Until Sunday morning, Banbirpur under Tikonia police station, a small village which falls under Lakhimpur Kheri district headquarter and very close to the India-Nepal border, was peaceful. But, in the afternoon, the village witnessed a bloodbath where at least eight people, including four farmers and a journalist were killed and over 13 others were severely injured after a convoy of three SUVs, including one owned by Union Minister of State for Home and Bharatiya Janata Party (BJP) MP Ajay Mishra Teni, hit a group of farm protesters. The incident allegedly took place as the farmers were dispersing from the protest site when all of sudden, three cars in the convoy of Mishra ran over the famers, alleged Gurmeet Singh Virk, a farmer who was leading the protest. An eyewitness, Paurndeep Singh, alleged that minister’s son Ashish tried to flee after his vehicle was overturned. He shot dead one farmer who tried to catch him after he fell on the ground and tried to escape from the spot. He continuously fired multiple rounds in the air to keep farmers away and police rescued him, he alleged.

— source newsclick.in | 05 Oct 2021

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Agroecology Is the Solution to World Hunger

Although it is the sharp edge of the battle to end hunger, you could be forgiven for thinking you were watching a reality TV cooking show. Under the low peak of Bwabwa Mountain in Malawi, in a village on a tributary of the Rukuru River, about 100 people gather around pots and stoves. Children crowd around a large mortar, snickering at their fathers’, uncles’ and neighbors’ ham-fisted attempts to pound soybeans into soy milk. At another station, a village elder is being schooled by a man half his age in the virtues of sweet potato doughnuts. At yet another, a woman teaches a neighbor how he might turn sorghum into a nutritious porridge. Supervising it all, with the skill of a chef, the energy of a children’s entertainer and the resolve of a sergeant, is community organizer Anita Chitaya. After helping one group with a millet sponge loaf, she moves to share a tip about how mashed soy and red beans can be turned into patties by the eager young hands of children who would typically never volunteer to eat beans.

There is an air of playful competition. Indeed, it is a competition. At the end of the afternoon the food is shared, and there are prizes for both the best-tasting food (the doughnuts win hands down) and the food most likely to be added to folks’ everyday diets (the porridge triumphs because although everyone likes deep-fried food, doughnuts are a pain to cook, and the oil is very expensive).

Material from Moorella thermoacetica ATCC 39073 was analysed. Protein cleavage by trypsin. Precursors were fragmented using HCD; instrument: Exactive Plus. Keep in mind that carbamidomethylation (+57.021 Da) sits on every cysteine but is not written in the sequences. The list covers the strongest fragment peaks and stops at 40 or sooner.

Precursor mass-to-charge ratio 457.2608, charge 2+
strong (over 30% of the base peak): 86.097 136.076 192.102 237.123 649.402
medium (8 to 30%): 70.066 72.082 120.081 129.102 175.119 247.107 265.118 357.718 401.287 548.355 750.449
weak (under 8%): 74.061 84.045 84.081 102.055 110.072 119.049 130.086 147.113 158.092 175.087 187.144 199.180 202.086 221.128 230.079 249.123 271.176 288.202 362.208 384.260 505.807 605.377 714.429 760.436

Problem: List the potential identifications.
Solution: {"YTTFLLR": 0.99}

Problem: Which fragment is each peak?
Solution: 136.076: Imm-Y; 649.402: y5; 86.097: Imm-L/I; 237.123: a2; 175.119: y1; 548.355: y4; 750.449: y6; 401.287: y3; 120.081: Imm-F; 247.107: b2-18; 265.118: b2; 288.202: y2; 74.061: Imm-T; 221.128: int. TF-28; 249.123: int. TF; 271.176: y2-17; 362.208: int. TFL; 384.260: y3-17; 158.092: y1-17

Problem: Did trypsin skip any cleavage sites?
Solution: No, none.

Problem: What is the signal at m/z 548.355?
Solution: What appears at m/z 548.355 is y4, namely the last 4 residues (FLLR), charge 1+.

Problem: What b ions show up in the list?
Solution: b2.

This is a Recipe Day in Bwabwa, a village of around 800 people in northern Malawi. These festivals are sociological experiments to reduce domestic inequality and are part of a

— source | Raj Patel | Sep 22, 2021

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The Globalized, Corporate-Led Food System Is Failing Us

More than 500 civil society groups boycotted the United Nations Food Systems Summit in New York for giving corporations an outsized role in framing the agenda. We speak with ​​leading food advocates in Ethiopia, India and the United States, who lay out their concerns: Million Belay, general coordinator of the Alliance for Food Sovereignty in Africa; Raj Patel, journalist and research professor at the University of Texas at Austin; and Shalmali Guttal, executive director of Focus on the Global South. “There is growing hunger in the world, and there is growing inequality and growing poverty and unemployment,” Guttal says. “This industrialized, globalized, corporate-led food system is failing us.”

I think I would love to focus on the institution rather than on the individual. Maybe they have selected her because she’s a woman, she’s a Black woman, she’s an African woman, as a form of representing this as a global agenda. Maybe, you know, in terms of image, she fits that bill.

But the Alliance for a Green Revolution in Africa has 13 board members — one-three. And eight of them are from outside Africa. And it’s registered in the U.S. And the Rockefeller Foundation, Bill & Melinda Gates Foundation, some companies are in the board of AGRA. So this is an outside-controlled institution. And this shows that, you know, the corporate world wanted to control this event.

— source democracynow.org | Sep 23, 2021